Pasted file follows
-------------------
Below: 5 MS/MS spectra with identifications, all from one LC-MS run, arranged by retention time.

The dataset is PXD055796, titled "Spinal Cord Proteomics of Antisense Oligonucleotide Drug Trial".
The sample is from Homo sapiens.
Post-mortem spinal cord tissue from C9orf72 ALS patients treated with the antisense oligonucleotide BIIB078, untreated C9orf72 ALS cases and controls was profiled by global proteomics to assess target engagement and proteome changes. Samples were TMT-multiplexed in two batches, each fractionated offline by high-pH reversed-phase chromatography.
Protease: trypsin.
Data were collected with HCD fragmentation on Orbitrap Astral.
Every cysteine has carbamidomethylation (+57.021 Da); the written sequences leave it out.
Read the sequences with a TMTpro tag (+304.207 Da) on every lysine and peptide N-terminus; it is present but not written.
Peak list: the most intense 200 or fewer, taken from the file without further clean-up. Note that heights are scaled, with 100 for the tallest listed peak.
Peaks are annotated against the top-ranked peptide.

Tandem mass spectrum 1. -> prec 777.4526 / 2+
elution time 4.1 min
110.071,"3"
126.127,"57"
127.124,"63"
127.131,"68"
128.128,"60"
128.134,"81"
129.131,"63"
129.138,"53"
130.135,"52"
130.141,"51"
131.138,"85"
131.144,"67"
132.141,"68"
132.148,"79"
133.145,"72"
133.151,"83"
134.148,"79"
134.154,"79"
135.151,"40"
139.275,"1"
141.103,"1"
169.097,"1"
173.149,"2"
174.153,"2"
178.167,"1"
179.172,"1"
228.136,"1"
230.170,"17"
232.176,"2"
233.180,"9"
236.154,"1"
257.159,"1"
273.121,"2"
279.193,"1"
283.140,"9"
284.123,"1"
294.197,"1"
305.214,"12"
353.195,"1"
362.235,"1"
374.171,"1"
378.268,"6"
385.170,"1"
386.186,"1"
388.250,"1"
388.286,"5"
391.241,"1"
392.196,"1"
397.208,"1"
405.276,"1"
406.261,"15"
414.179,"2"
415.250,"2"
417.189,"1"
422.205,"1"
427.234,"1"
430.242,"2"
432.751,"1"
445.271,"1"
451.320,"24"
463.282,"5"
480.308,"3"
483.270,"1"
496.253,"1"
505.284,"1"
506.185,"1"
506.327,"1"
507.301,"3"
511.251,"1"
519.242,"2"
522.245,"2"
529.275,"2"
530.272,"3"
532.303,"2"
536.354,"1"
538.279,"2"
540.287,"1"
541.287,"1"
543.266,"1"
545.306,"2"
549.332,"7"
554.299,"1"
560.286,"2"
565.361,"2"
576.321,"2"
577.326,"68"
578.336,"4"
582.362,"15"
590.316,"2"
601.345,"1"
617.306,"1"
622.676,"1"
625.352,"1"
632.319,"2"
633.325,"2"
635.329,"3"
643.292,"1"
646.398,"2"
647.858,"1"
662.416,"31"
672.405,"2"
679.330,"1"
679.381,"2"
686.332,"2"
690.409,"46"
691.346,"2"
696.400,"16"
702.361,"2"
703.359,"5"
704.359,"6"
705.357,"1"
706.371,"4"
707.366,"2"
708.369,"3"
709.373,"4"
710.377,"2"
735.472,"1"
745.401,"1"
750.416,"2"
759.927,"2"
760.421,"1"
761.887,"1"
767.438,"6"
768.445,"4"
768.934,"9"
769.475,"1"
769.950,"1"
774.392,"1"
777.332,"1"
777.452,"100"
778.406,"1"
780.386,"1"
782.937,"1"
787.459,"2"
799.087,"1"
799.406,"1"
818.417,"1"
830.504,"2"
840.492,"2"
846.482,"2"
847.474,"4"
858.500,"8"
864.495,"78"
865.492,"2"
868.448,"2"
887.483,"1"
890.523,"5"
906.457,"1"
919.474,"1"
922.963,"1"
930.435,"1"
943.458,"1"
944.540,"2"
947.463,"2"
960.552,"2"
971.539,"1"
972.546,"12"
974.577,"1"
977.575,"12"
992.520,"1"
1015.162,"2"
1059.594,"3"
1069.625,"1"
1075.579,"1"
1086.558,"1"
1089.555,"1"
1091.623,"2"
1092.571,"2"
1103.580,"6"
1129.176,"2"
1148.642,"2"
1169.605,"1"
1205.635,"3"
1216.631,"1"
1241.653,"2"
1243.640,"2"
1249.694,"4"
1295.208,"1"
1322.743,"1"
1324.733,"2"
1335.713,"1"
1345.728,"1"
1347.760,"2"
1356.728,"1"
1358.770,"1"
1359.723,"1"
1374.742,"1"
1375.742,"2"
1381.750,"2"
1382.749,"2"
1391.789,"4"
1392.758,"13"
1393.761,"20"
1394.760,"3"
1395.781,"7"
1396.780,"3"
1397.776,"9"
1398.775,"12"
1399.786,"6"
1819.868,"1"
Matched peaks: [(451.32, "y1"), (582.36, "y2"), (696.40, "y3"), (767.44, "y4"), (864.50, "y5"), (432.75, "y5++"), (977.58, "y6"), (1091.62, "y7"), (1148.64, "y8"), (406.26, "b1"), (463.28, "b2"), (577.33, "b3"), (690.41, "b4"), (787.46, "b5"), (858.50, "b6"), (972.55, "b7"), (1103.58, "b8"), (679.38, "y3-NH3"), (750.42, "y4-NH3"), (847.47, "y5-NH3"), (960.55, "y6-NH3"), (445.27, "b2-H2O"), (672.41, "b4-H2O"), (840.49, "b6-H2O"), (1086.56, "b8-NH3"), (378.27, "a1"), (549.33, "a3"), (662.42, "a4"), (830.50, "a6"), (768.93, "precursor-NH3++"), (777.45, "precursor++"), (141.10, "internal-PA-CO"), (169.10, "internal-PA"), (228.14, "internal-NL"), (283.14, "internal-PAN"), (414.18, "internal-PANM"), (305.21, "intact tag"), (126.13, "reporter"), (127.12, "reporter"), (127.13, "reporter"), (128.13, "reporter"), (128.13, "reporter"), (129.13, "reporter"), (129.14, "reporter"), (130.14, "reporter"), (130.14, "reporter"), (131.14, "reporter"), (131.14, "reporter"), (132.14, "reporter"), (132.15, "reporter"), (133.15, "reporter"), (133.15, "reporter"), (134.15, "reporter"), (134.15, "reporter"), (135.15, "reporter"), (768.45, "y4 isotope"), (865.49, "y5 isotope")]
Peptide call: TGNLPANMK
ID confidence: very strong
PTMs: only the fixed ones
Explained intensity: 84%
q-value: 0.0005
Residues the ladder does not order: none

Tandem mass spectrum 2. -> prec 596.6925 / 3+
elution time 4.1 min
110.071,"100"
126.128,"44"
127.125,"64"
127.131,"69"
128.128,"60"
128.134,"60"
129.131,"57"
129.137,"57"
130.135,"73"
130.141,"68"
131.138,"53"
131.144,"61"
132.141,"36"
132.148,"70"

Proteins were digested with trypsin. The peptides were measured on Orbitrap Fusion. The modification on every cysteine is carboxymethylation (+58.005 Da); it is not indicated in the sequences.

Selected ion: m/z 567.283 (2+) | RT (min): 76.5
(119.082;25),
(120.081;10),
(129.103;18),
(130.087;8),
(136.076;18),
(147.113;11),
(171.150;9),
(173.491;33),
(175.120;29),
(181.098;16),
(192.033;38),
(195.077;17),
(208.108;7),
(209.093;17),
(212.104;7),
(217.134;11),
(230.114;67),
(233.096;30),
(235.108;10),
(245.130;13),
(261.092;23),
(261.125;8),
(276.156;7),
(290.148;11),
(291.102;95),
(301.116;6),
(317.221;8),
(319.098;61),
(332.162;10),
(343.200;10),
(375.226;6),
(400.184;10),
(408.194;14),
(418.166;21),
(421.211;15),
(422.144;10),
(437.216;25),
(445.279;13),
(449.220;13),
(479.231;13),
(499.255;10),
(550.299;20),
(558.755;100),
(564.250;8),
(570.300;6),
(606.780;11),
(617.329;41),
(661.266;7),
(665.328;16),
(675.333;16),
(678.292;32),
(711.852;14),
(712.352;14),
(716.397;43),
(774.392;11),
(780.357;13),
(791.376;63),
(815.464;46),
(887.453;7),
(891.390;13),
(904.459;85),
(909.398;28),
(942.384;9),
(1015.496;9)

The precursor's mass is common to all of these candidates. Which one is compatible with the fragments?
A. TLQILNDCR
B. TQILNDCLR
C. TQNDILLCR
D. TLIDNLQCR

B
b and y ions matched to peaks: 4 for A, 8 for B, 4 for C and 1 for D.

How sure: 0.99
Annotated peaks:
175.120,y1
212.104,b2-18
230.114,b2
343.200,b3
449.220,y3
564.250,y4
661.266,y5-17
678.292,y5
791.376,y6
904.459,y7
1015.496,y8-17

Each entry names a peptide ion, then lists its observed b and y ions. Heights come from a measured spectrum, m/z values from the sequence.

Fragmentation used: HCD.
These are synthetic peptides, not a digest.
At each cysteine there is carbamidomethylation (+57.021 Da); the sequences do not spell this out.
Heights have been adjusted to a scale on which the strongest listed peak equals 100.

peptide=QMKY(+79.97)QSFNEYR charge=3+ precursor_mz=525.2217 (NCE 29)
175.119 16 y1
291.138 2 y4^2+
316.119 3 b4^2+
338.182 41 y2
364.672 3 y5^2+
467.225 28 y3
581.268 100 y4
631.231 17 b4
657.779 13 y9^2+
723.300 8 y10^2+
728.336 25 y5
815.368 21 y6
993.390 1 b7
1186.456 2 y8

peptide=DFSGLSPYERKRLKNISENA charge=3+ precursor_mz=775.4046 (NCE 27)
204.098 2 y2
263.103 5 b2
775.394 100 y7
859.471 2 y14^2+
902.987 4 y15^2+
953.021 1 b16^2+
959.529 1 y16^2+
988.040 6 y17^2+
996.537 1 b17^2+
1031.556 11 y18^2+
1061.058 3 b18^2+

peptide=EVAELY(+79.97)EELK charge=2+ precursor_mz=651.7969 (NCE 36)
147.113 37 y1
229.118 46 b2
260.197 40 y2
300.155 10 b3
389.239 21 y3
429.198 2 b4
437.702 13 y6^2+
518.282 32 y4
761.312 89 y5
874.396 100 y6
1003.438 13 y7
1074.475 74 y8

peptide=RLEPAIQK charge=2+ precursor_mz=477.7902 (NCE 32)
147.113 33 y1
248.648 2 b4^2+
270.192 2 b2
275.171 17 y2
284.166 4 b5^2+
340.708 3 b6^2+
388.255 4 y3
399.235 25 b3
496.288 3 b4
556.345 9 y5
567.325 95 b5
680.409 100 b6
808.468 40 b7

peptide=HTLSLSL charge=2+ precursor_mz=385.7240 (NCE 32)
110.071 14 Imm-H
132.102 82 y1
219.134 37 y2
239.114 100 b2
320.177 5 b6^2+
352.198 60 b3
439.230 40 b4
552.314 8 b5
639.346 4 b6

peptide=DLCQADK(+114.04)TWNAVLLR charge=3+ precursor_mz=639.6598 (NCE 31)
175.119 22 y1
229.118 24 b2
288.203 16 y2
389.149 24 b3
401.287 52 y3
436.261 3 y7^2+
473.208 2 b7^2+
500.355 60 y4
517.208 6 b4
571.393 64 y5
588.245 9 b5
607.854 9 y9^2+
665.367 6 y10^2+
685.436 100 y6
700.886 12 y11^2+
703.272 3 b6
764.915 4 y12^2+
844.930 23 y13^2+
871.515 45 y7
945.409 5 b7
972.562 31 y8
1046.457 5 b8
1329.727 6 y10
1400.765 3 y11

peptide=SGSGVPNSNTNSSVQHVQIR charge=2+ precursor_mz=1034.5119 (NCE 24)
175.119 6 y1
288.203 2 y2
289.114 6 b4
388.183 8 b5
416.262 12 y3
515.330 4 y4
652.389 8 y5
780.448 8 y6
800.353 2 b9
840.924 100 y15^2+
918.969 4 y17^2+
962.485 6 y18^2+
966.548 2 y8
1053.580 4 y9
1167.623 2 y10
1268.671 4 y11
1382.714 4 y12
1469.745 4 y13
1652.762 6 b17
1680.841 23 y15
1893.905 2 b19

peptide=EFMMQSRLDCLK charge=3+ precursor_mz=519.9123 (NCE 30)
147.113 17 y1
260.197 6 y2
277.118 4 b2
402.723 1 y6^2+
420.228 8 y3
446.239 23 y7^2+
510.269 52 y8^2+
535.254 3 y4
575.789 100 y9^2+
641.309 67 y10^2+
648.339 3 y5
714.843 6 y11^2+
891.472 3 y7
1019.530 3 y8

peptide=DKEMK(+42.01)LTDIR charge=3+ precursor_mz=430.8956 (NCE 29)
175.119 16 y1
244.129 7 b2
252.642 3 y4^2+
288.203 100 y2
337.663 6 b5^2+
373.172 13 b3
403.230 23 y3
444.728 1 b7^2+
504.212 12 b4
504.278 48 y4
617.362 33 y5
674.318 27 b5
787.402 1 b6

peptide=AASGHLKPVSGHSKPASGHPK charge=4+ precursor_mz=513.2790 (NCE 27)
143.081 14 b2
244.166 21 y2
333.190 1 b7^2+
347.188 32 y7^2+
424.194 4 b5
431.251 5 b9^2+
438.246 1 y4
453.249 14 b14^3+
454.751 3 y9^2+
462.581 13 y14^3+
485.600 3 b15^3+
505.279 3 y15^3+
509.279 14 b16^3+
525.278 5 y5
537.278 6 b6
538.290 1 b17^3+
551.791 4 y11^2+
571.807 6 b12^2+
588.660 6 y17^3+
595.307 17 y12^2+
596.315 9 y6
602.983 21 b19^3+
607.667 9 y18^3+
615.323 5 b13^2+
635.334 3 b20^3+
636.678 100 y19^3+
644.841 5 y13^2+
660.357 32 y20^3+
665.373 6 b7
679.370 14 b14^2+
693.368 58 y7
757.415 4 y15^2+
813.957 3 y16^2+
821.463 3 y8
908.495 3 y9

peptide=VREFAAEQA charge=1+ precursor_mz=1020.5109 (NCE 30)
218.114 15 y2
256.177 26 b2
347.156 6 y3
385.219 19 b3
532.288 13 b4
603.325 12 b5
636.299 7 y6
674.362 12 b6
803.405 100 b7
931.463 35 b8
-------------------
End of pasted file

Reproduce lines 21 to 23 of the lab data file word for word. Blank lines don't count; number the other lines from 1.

130.135,"52"
130.141,"51"
131.138,"85"